Being married to a (wood) gate builder has been quite an education! Because 360 Yardware deals with gate hardware every day, I thought it might be interesting to marry the two issues and discuss why a gate sags and what can be done to prevent your gate from sagging.
I must add a disclaimer that my husband the gate builder comes to gate building from furniture-making. Therefore, he is a crazy stickler for structure, function, and joinery. And it’s rubbed off on me, so I’m biased toward door-type gates (and, of course, really high quality gate hardware).
To have the best possible non-sagging gate 10 years in the future, here is the key: buy or build a well-constructed gate and have it installed by a skilled installer. In other words, the reason that gates sag is because the gate falters or because the installation wasn’t done well enough.
A Well-Constructed Wooden Gate
What is a well-constructed gate and how do you know you’re buying one? I’m going to describe two ends of the spectrum; there are endless variations within those bounds.
A well-built wood garden gate will have a furniture-quality joint: mortise and tenon, lap joint, etc. Think about your home’s front door: it’s built with nice tight joints and will last years and years, even being opened and closed many times a day. A quality wooden gate should do the same, though it likely won’t last as long as a front door because a gate is subject to sun, rain, snow and wide temperature fluctuations. You won’t see any metal fasteners on a furniture-grade gate (screws or nails) because the joints do that work.
Well-built wooden gates are absolutely more expensive to buy (~$500-$1500); however, if you’ll get a 10-year life out of that gate versus a 3-year life out of a less costly gate, it might just be worth the expense (and the hassle of re-installing a gate every few years). And don’t discount the value that an architecturally complementary gate adds to your home and your curb appeal. I’ve seen so many million dollar homes with shoddily constructed gates that make me scratch my head and wonder why they would do such a thing to their beautiful house.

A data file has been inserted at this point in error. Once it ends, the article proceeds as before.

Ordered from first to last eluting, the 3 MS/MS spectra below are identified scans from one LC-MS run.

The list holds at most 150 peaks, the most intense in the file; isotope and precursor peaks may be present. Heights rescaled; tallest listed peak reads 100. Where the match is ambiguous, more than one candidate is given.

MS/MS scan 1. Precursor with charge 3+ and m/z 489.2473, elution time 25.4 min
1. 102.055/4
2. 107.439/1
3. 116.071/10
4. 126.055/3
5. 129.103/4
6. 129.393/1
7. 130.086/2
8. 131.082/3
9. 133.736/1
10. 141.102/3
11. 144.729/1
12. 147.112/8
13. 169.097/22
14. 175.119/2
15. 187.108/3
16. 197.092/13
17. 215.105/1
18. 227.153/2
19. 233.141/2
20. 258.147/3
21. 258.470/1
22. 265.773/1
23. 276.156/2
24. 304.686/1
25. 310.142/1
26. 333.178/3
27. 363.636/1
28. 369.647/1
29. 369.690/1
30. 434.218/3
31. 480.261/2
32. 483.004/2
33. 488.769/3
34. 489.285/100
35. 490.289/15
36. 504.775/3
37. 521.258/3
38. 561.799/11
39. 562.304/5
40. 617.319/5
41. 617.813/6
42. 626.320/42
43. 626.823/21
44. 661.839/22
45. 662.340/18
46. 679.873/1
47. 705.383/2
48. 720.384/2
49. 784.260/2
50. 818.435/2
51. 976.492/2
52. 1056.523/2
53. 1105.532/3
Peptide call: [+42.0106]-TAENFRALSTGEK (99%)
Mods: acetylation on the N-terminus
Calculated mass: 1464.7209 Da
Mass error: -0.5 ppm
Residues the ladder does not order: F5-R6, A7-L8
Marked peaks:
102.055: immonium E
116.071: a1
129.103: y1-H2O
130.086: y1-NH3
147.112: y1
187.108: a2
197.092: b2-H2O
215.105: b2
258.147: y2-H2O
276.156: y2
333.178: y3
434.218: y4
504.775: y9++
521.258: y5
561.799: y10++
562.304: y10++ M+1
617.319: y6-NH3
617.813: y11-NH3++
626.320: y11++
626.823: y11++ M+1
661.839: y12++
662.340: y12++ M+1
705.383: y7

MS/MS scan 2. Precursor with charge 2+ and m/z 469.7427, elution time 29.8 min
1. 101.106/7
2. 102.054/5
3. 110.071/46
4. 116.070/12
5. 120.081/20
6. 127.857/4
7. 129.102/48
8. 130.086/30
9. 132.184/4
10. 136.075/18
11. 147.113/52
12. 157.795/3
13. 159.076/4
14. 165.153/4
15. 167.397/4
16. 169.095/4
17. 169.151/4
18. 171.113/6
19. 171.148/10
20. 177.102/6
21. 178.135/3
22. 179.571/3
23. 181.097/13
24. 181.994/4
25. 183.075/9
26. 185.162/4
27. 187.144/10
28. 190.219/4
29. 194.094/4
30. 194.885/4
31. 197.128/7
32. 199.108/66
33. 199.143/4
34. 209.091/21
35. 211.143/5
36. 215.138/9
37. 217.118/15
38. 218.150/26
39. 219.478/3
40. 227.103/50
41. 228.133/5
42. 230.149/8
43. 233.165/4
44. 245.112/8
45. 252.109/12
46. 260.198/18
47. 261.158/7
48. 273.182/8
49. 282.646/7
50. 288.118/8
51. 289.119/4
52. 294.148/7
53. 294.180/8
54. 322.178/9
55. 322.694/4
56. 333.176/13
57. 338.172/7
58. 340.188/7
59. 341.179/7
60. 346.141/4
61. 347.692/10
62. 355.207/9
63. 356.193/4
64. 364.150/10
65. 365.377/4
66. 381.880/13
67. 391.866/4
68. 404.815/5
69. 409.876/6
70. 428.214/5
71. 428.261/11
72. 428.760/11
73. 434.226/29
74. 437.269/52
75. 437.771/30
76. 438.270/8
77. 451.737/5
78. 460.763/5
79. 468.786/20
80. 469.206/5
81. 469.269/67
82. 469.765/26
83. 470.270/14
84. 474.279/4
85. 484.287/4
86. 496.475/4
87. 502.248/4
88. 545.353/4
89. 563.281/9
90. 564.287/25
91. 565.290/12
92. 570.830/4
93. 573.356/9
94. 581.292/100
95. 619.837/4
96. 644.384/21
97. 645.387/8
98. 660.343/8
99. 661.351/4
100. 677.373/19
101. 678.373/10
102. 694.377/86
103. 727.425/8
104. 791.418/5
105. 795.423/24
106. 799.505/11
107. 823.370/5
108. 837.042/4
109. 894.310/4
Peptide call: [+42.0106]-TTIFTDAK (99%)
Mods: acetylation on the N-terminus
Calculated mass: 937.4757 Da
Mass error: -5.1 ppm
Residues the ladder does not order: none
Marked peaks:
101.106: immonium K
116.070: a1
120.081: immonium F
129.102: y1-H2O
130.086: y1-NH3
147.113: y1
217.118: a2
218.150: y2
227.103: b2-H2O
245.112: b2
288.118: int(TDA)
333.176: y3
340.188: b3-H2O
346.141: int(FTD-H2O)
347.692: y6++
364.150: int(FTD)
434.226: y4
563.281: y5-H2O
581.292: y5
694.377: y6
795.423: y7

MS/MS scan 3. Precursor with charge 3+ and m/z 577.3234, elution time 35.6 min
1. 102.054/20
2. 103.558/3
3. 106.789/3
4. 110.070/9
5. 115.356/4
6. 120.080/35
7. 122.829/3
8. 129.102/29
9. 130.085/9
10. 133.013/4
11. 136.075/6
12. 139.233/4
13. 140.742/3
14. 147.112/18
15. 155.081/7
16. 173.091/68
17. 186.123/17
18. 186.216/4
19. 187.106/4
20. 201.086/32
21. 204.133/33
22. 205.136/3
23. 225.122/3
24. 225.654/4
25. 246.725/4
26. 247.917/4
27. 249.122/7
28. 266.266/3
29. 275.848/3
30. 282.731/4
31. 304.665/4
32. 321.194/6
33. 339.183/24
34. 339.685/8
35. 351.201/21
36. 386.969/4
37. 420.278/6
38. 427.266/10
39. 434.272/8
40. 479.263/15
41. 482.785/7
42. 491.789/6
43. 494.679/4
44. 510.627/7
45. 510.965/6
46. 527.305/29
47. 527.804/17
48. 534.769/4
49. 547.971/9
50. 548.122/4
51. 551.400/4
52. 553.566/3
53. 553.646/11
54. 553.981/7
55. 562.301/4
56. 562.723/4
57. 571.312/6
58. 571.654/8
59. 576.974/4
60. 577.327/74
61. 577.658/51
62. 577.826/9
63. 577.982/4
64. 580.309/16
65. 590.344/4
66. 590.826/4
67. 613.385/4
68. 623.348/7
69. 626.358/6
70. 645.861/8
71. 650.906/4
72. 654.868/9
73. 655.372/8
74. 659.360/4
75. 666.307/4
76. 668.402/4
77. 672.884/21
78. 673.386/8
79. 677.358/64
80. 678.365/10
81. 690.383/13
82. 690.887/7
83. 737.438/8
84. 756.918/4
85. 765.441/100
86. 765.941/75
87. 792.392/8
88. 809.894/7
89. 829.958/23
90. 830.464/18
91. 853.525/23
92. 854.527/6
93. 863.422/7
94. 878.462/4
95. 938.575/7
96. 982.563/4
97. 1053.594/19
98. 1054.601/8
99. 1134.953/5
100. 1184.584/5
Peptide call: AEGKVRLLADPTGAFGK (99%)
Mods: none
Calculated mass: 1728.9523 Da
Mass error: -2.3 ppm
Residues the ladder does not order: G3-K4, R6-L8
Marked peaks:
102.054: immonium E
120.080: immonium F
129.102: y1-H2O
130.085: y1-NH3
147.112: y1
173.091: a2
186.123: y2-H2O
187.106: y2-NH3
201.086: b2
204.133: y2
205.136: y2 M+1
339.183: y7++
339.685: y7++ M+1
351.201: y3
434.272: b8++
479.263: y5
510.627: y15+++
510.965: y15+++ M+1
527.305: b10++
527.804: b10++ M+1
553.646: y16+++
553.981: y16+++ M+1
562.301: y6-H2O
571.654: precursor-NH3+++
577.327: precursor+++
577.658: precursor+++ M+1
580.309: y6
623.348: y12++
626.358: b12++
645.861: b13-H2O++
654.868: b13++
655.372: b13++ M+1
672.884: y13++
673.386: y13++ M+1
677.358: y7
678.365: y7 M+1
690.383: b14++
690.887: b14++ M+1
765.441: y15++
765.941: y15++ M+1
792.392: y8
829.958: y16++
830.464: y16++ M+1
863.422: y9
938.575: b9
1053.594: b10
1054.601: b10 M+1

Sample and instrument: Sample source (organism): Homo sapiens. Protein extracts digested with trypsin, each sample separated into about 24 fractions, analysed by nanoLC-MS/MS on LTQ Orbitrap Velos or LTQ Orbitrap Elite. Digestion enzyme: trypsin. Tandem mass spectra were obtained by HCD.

Now to the second category of wooden gates: the ‘carpenter gate’. This is your typical picket or panel gate with a diagonal bracing piece across it. It’s usually constructed with 2×4’s as the frame. They are nailed or screwed together. A simple butt joint (two flat surfaces butted up against each other and screwed/nailed together) is generally not going to hold a gate together for the long haul. In the world of simply-built gates, the vast majority will have joints that won’t last. It all depends on your gate builder. An experienced gate builder can build a sturdy carpenter gate. But there’s little likelihood that a carpenter gate is going to last the way a high-quality gate will.
Over time and with the gate opening and closing, the nailed or screwed joints will begin to loosen. This will cause the gate to “sag” or more accurately, lean to one side, away from the failing joint.
How to Install a Wooden Gate (Well)
A knowledgeable gate installer is a worthwhile investment. Here are some factors during the installation process that can help prevent gate sagging and give you a smoothly operating gate for years to come.
- Post Size: Though I don’t think anyone’s compiled this kind of data, I would venture a guess that using too small of a gate post is the major culprit in gate sagging. What makes a gate post too small? The size of the post should be related to the size and weight of the gate. Our recommendation is always a 6×6 post for standard-sized gates (~42″x70″). For driveway gates, especially those with integrated steel frames, we recommend steel posts. The key to post installation is that it be set deep enough in the ground and firmly set in concrete. If the post is not big enough to support the gate, it will start to pull in the direction of the gate. In addition, if the post isn’t set firmly in concrete, the post is going to wiggle loose bit by by in the ground. If there is one area of a gate installation that you’re going to “over-engineer” let it be the post. In areas where there’s a severe freeze over winter, trade professional have standard depths that they sink posts to.
- Hinge Choice: Choosing a hinge that will support the weight and style of your gate is crucial to a long-term installation. We’ve written a blog post about hinge choice that covers everything you need to know. An undersized hinge’s screw can slowly work loose from the post with the weight of the gate swinging back and forth. Heavy duty gate hinges are affordable and easy to install.